with the lyre and the sound of melody.
With trumpets and the sound of the horn

          make a joyful noise before the King, the Lord. [169]
The universal glorification of Yahweh is itemized in greater detail in Psalm 148, where the kinnōr, though not explicitly mentioned, is implied by the parallel of Psalm 98 and the genre itself:
Praise the Lord from the earth,

          you sea monsters and all deeps,

fire and hail, snow and frost,

          stormy wind fulfilling his command!
Mountains and all hills,

          fruit trees and all cedars!

Wild animals and all cattle,

          creeping things and flying birds! [170]
These Psalms show that the praise-singing lyrist, while but one instantiation of a more cosmic exultation that also included every form of musical celebration, [171] nevertheless plays a privileged role, occupying an intermediate, focusing position between the natural world and the divine object of its praise. It is this power which eventually facilitated David’s absorption of Orphic qualities in the Byzantine period. [172]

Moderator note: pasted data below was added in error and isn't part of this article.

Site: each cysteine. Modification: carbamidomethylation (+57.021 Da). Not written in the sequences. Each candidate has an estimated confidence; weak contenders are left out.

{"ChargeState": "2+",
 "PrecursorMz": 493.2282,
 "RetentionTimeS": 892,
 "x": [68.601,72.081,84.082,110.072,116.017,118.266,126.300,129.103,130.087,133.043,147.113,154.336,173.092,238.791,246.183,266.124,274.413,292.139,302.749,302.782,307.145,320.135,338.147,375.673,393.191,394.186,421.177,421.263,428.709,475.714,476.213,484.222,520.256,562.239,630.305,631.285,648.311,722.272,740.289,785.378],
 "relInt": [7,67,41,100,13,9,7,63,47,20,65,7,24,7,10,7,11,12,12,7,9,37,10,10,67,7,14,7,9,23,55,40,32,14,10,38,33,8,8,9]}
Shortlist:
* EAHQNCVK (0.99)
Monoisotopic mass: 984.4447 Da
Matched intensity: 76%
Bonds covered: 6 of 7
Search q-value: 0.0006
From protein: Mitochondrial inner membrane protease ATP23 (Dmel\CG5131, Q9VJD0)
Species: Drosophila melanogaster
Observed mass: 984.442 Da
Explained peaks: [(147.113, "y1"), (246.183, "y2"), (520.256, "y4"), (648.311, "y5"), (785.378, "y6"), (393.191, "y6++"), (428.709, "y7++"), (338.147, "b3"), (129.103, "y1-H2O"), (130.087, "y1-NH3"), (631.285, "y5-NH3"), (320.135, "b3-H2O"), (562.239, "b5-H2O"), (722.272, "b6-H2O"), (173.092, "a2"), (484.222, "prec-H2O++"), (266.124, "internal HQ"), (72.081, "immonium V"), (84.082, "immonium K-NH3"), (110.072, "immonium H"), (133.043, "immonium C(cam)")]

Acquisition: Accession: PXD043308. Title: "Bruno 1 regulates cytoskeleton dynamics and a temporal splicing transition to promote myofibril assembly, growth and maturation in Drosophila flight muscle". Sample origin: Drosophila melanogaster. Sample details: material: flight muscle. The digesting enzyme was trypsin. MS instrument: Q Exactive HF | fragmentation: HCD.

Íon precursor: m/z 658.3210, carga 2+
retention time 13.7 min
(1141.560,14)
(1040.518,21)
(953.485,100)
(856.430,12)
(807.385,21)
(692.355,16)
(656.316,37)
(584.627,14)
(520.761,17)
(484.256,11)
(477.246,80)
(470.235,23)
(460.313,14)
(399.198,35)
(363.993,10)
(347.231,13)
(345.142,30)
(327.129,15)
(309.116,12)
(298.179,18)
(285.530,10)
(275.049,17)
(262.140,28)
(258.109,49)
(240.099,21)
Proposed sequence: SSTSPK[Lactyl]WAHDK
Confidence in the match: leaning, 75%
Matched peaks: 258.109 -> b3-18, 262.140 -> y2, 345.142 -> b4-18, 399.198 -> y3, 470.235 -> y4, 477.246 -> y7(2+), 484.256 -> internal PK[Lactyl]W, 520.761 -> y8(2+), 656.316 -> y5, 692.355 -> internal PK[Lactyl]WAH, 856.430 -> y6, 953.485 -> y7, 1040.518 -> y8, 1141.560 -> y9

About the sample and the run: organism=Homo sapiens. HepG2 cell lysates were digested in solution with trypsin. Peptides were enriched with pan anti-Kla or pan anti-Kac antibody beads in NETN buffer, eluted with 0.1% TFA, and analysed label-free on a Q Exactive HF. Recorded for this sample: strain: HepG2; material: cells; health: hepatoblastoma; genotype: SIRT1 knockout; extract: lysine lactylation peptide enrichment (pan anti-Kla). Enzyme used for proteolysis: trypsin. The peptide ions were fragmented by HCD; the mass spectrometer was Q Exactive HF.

David’s quasi-divine status gradually crystallized with the idea that Yahweh had established an eternal covenant with his line. [173] This eventually gave rise, with the fluctuating fortunes of Israel and Judah, and the interruption of the Davidic royal line, to the idea that the projected messiah would be a second David, even his reincarnation. [174] One musical outgrowth of this is the early Christian trope of Jesus as a lyre-player, which equally incorporated Apollo’s role as overseer of cosmic harmony; on the human plane, a devout Christian was a lyre—often kinýra—on which Jesus played his divine message. [175]
Another development is seen in the coins of the Bar Kokhba revolt (132–136 CE)—the last Jewish insurrection against Rome, when cultural oppression after the destruction of Jerusalem in 70 CE culminated in Hadrian’s new temple to Jupiter on the temple mount (ca. 130). The revolt was led by Shimon, son of Koseva, whose name was reinterpreted as Kokhba to imply fulfillment of the prophecy that “There shall step forth a star (kokhav) out of Jacob.” [176] The tradition that the prominent sage ‘Aqiba (ca. 50–135 CE) was among those who promoted Bar Kokhba as the messiah is probably accurate; and it may be no coincidence that ‘Aqiba is the earliest source for the vision of David’s eternal throne alongside Yahweh. [177]